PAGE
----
We are celebrating 5 years of Dovetail, highlighting the women who have helped build workwear by, for and with women. Meet our founders, employees, pant namesakes and wear testers. Learn about their work with Dovetail and see what they are doing now!
How did you originally get introduced to Dovetail?
In the summer of 2017 I was working at a back country wilderness lodge and, on a week that I happened to be gone, Sara (one of the Dovetail founders) came out to the lodge on vacation. When I returned, my boyfriend (at the time) told me all about Sara and how she was starting a company that was developing workwear for women. He had listened to me rant for years about the lack of professional, functional workwear for women and knew I’d be excited. I tracked down Sara’s contact info and reached out to her right away – I just wanted to be connected with the type of woman who had recognized a significant need in the market and was going to do something about it.
What kind of work were you doing at that time? And now?
At that time I was growing organic veggies for the wilderness lodge. Growing produce was how I’d supported myself for several years. Now I work full time as an artist. I launched my art business in 2019. I’m a landscape painter and my work focuses on wilderness as well as the working rural landscapes that surround us here in the West. I try to paint outside regularly – I have a little paint kit that I take hiking, backpacking, and back country skiing with me – but most of my work takes place in my studio. To ensure I don’t spend too much of my work week indoors I tend to sprinkle some other things into the mix. This year I’m assisting a friend with noxious weed surveys on remote timber and ranch land and I still garden for myself and for some elder friends.
As a namesake, what feedback or wear testing did you participate in?
I got to wear test the very first Dovetail product, before Dovetail was even the company name. It was an earlier version of the Maven Slim jeans. I still have that pair and have spent countless days in them gardening, hauling brush, hiking, painting or just two-stepping at the local watering hole. I’ve always loved them for how functional and useful they are while working, plus how easy they are to dress up and wear out to the bar.
I’ve also gotten to wear test every single Freshley Overall version! I still have the prototype I wear tested - the first iteration of the Freshley. The straps are backwards - the stretchy fabric is on the chest side so the buckles slipped and I had to sew them in place – but those overalls have held up beautifully over the years.
What do you have to sacrifice to be good at what you do?
Security. I don’t want to reinforce the stereotype that artists are bound to struggle and suffer, because I don’t believe that stereotype. But, launching my art business and running it in the early stages has required accepting a lot of risk and letting go of security.
What are the top five things that are always in your pockets?
Pocket knife, phone, chap stick, Hi-Chews, a bobby pin.
What are you doing when you’re not working hard?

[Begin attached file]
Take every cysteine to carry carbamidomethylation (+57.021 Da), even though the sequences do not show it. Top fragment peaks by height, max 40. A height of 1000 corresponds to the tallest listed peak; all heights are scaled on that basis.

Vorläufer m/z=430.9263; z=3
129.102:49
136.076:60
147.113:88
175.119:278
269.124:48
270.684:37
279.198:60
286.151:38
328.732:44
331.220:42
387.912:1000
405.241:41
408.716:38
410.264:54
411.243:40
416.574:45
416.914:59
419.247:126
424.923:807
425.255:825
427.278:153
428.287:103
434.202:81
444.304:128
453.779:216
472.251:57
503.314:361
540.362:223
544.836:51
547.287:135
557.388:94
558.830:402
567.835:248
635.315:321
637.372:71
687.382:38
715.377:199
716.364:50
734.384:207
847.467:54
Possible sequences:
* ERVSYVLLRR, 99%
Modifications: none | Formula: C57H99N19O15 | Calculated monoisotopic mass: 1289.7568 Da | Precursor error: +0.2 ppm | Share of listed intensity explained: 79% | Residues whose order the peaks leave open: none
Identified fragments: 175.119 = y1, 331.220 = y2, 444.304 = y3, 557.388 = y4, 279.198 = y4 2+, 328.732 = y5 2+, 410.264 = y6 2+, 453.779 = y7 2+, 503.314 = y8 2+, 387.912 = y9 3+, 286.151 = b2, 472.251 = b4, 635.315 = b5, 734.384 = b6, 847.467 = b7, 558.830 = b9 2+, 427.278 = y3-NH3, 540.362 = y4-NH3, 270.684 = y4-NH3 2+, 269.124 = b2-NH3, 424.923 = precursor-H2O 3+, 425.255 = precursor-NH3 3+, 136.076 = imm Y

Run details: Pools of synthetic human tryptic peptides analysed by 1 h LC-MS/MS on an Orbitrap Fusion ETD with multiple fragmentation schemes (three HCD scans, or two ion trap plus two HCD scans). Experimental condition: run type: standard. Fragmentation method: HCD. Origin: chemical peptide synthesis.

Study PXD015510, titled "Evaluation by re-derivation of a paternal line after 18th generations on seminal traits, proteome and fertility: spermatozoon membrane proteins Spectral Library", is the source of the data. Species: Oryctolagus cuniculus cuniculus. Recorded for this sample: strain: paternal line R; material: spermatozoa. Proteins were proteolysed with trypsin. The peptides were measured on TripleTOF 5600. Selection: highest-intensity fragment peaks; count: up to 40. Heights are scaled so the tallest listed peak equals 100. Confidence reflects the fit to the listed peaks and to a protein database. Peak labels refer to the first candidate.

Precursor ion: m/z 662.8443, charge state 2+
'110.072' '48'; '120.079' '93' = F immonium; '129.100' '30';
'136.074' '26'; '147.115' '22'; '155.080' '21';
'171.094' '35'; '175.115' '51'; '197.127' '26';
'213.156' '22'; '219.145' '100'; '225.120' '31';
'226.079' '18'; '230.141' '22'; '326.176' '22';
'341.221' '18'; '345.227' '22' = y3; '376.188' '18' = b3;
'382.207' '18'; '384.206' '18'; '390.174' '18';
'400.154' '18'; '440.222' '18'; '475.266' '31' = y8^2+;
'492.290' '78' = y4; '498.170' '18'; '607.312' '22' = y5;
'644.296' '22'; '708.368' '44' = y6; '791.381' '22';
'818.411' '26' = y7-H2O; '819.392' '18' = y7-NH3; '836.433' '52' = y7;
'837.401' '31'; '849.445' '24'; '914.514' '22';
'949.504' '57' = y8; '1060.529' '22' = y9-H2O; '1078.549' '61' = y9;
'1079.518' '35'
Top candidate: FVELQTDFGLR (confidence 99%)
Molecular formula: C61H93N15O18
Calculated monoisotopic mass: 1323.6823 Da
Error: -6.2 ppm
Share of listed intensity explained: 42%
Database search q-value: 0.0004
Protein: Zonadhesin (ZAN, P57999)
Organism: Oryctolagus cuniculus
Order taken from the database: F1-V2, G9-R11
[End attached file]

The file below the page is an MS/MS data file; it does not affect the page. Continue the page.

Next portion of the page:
Hopefully hiking or back country skiing with friends, digging clams with my dad back home, or baking/eating pie.
How do you encourage other women to start doing what you do?
If I can do it, you can do it. You just might have to take on a little risk, let go of the idea that you’re an imposter, accept that people want what you’re offering, and be brave.
Let’s get deep. Workwear specifically by and for women—what does it mean to you, how does it affect your life, and why is it important, philosophically?
For years I bought overalls and work pants that were made for bodies different than mine, because I couldn’t find any that were well made for someone my size. I’d have to hem pants and take in the legs, and I’m not a seamstress so they never fit well. Altering overalls is hard. It really, really bothered me if I noticed within a brand that boys’ clothing (or footwear) was made with sturdier material and more functional pockets than adult women’s “work” clothing. The indirect but powerful message sent, and received, when you can’t find a professional product that works for you is: “You don’t actually belong here”. Good workwear keeps you safe, is comfortable, helps you feel professional in your role, and gives you confidence. It is so important for women to have all those benefits, and especially when they are in a trade or job where they may already feel extra judgement or a need to prove themselves. Good workwear gives you the luxury of forgetting about it entirely and focusing on the job at hand.
Has anyone recognized you wearing your namesake clothing?
Yes, and it’s a fun experience. When it happens it’s inherently by women who are familiar with Dovetail clothing, and that means they’re likely cool women doing cool things. I am so inspired by women here in my community and beyond, and it makes me smile when I see that these hard working women have chosen Dovetail to help them do their jobs. I think of my friend Emily vaccinating her calves at all-day brandings (while also nursing a baby) wearing Freshley overalls, and I am truly humbled. Or Jess plowing the farm with her team of mules, or Annie setting up her jewelry business at the farmers market – there are so many amazing women out there wearing Dovetail clothing and I’m beyond honored to be connected to them in some small way.